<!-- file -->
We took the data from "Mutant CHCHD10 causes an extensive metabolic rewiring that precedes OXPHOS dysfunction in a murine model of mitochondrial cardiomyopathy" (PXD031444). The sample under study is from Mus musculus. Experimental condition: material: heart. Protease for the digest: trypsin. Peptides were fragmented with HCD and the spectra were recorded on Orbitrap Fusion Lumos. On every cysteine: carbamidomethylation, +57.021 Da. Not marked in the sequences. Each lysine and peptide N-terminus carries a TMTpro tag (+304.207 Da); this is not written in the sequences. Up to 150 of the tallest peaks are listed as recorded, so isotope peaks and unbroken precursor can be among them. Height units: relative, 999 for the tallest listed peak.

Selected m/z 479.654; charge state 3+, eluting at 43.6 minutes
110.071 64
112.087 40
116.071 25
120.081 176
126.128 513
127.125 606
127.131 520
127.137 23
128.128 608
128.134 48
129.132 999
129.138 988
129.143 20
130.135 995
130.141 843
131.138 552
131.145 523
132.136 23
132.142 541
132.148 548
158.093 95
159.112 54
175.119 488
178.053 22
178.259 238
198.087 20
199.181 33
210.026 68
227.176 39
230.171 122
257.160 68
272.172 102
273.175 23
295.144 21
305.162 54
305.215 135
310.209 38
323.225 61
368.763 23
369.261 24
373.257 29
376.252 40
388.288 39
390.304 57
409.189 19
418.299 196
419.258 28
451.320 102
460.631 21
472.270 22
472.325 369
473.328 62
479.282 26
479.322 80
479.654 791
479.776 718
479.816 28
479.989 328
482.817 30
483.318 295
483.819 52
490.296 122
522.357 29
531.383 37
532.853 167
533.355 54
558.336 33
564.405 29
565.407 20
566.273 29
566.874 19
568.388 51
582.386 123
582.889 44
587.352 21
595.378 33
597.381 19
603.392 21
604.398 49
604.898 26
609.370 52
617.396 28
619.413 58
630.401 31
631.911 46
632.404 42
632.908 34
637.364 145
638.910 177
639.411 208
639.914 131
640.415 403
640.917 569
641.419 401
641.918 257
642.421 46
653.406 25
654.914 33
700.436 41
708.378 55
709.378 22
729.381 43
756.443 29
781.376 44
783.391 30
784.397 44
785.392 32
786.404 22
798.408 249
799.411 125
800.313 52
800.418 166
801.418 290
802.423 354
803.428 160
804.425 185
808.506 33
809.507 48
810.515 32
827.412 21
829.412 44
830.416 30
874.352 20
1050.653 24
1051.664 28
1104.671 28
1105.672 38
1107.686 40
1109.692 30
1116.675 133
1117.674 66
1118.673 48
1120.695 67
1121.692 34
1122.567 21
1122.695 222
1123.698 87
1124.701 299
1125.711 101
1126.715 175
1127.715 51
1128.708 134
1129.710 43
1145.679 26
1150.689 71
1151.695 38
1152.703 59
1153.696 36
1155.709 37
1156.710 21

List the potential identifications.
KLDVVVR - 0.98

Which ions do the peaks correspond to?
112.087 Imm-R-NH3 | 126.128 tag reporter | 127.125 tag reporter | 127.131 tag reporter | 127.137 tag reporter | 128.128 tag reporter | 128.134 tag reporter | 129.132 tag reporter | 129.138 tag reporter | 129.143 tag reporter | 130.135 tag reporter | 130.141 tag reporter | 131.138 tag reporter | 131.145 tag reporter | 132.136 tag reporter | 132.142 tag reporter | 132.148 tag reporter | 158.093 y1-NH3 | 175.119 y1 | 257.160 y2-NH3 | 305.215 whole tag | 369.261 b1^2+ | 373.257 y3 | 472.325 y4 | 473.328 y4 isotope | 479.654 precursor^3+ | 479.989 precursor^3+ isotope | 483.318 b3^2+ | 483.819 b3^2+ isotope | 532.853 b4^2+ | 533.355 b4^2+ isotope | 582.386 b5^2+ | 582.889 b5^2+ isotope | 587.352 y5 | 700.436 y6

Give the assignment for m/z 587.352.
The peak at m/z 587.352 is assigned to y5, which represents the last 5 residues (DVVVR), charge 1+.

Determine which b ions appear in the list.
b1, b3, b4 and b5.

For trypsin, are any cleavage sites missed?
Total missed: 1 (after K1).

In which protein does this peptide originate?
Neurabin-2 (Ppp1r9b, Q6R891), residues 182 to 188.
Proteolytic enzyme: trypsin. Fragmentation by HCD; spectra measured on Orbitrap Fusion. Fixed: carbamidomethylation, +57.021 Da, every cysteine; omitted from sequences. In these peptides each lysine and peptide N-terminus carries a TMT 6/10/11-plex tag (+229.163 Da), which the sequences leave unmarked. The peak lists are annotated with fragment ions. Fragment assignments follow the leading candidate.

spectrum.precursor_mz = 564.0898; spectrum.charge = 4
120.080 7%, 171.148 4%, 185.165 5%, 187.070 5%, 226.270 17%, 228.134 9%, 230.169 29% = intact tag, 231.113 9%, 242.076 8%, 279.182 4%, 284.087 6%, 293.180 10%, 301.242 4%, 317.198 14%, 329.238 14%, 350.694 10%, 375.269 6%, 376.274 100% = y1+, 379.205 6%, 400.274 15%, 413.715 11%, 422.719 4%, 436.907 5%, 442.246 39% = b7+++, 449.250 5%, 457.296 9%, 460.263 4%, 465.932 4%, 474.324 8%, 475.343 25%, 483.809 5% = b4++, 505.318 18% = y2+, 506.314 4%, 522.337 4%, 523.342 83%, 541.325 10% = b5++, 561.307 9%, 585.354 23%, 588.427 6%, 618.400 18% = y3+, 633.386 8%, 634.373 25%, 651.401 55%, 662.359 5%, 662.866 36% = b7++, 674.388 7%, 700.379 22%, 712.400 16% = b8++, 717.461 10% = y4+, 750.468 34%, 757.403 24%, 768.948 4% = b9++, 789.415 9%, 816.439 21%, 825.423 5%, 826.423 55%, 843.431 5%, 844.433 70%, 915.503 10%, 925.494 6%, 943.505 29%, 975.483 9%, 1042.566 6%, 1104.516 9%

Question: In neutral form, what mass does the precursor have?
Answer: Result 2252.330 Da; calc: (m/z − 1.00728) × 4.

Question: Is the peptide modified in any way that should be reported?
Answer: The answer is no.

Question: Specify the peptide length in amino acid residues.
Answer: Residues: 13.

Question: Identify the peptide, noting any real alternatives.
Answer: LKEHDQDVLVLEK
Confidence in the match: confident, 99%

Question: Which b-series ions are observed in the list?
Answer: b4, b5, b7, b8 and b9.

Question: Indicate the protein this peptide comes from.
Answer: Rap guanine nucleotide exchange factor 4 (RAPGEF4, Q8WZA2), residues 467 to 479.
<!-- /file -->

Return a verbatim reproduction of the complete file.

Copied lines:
We took the data from "Mutant CHCHD10 causes an extensive metabolic rewiring that precedes OXPHOS dysfunction in a murine model of mitochondrial cardiomyopathy" (PXD031444). The sample under study is from Mus musculus. Experimental condition: material: heart. Protease for the digest: trypsin. Peptides were fragmented with HCD and the spectra were recorded on Orbitrap Fusion Lumos. On every cysteine: carbamidomethylation, +57.021 Da. Not marked in the sequences. Each lysine and peptide N-terminus carries a TMTpro tag (+304.207 Da); this is not written in the sequences. Up to 150 of the tallest peaks are listed as recorded, so isotope peaks and unbroken precursor can be among them. Height units: relative, 999 for the tallest listed peak.

Selected m/z 479.654; charge state 3+, eluting at 43.6 minutes
110.071 64
112.087 40
116.071 25
120.081 176
126.128 513
127.125 606
127.131 520
127.137 23
128.128 608
128.134 48
129.132 999
129.138 988
129.143 20
130.135 995
130.141 843
131.138 552
131.145 523
132.136 23
132.142 541
132.148 548
158.093 95
159.112 54
175.119 488
178.053 22
178.259 238
198.087 20
199.181 33
210.026 68
227.176 39
230.171 122
257.160 68
272.172 102
273.175 23
295.144 21
305.162 54
305.215 135
310.209 38
323.225 61
368.763 23
369.261 24
373.257 29
376.252 40
388.288 39
390.304 57
409.189 19
418.299 196
419.258 28
451.320 102
460.631 21
472.270 22
472.325 369
473.328 62
479.282 26
479.322 80
479.654 791
479.776 718
479.816 28
479.989 328
482.817 30
483.318 295
483.819 52
490.296 122
522.357 29
531.383 37
532.853 167
533.355 54
558.336 33
564.405 29
565.407 20
566.273 29
566.874 19
568.388 51
582.386 123
582.889 44
587.352 21
595.378 33
597.381 19
603.392 21
604.398 49
604.898 26
609.370 52
617.396 28
619.413 58
630.401 31
631.911 46
632.404 42
632.908 34
637.364 145
638.910 177
639.411 208
639.914 131
640.415 403
640.917 569
641.419 401
641.918 257
642.421 46
653.406 25
654.914 33
700.436 41
708.378 55
709.378 22
729.381 43
756.443 29
781.376 44
783.391 30
784.397 44
785.392 32
786.404 22
798.408 249
799.411 125
800.313 52
800.418 166
801.418 290
802.423 354
803.428 160
804.425 185
808.506 33
809.507 48
810.515 32
827.412 21
829.412 44
830.416 30
874.352 20
1050.653 24
1051.664 28
1104.671 28
1105.672 38
1107.686 40
1109.692 30
1116.675 133
1117.674 66
1118.673 48
1120.695 67
1121.692 34
1122.567 21
1122.695 222
1123.698 87
1124.701 299
1125.711 101
1126.715 175
1127.715 51
1128.708 134
1129.710 43
1145.679 26
1150.689 71
1151.695 38
1152.703 59
1153.696 36
1155.709 37
1156.710 21

List the potential identifications.
KLDVVVR - 0.98

Which ions do the peaks correspond to?
112.087 Imm-R-NH3 | 126.128 tag reporter | 127.125 tag reporter | 127.131 tag reporter | 127.137 tag reporter | 128.128 tag reporter | 128.134 tag reporter | 129.132 tag reporter | 129.138 tag reporter | 129.143 tag reporter | 130.135 tag reporter | 130.141 tag reporter | 131.138 tag reporter | 131.145 tag reporter | 132.136 tag reporter | 132.142 tag reporter | 132.148 tag reporter | 158.093 y1-NH3 | 175.119 y1 | 257.160 y2-NH3 | 305.215 whole tag | 369.261 b1^2+ | 373.257 y3 | 472.325 y4 | 473.328 y4 isotope | 479.654 precursor^3+ | 479.989 precursor^3+ isotope | 483.318 b3^2+ | 483.819 b3^2+ isotope | 532.853 b4^2+ | 533.355 b4^2+ isotope | 582.386 b5^2+ | 582.889 b5^2+ isotope | 587.352 y5 | 700.436 y6

Give the assignment for m/z 587.352.
The peak at m/z 587.352 is assigned to y5, which represents the last 5 residues (DVVVR), charge 1+.

Determine which b ions appear in the list.
b1, b3, b4 and b5.

For trypsin, are any cleavage sites missed?
Total missed: 1 (after K1).

In which protein does this peptide originate?
Neurabin-2 (Ppp1r9b, Q6R891), residues 182 to 188.
Proteolytic enzyme: trypsin. Fragmentation by HCD; spectra measured on Orbitrap Fusion. Fixed: carbamidomethylation, +57.021 Da, every cysteine; omitted from sequences. In these peptides each lysine and peptide N-terminus carries a TMT 6/10/11-plex tag (+229.163 Da), which the sequences leave unmarked. The peak lists are annotated with fragment ions. Fragment assignments follow the leading candidate.

spectrum.precursor_mz = 564.0898; spectrum.charge = 4
120.080 7%, 171.148 4%, 185.165 5%, 187.070 5%, 226.270 17%, 228.134 9%, 230.169 29% = intact tag, 231.113 9%, 242.076 8%, 279.182 4%, 284.087 6%, 293.180 10%, 301.242 4%, 317.198 14%, 329.238 14%, 350.694 10%, 375.269 6%, 376.274 100% = y1+, 379.205 6%, 400.274 15%, 413.715 11%, 422.719 4%, 436.907 5%, 442.246 39% = b7+++, 449.250 5%, 457.296 9%, 460.263 4%, 465.932 4%, 474.324 8%, 475.343 25%, 483.809 5% = b4++, 505.318 18% = y2+, 506.314 4%, 522.337 4%, 523.342 83%, 541.325 10% = b5++, 561.307 9%, 585.354 23%, 588.427 6%, 618.400 18% = y3+, 633.386 8%, 634.373 25%, 651.401 55%, 662.359 5%, 662.866 36% = b7++, 674.388 7%, 700.379 22%, 712.400 16% = b8++, 717.461 10% = y4+, 750.468 34%, 757.403 24%, 768.948 4% = b9++, 789.415 9%, 816.439 21%, 825.423 5%, 826.423 55%, 843.431 5%, 844.433 70%, 915.503 10%, 925.494 6%, 943.505 29%, 975.483 9%, 1042.566 6%, 1104.516 9%

Question: In neutral form, what mass does the precursor have?
Answer: Result 2252.330 Da; calc: (m/z − 1.00728) × 4.

Question: Is the peptide modified in any way that should be reported?
Answer: The answer is no.

Question: Specify the peptide length in amino acid residues.
Answer: Residues: 13.

Question: Identify the peptide, noting any real alternatives.
Answer: LKEHDQDVLVLEK
Confidence in the match: confident, 99%

Question: Which b-series ions are observed in the list?
Answer: b4, b5, b7, b8 and b9.

Question: Indicate the protein this peptide comes from.
Answer: Rap guanine nucleotide exchange factor 4 (RAPGEF4, Q8WZA2), residues 467 to 479.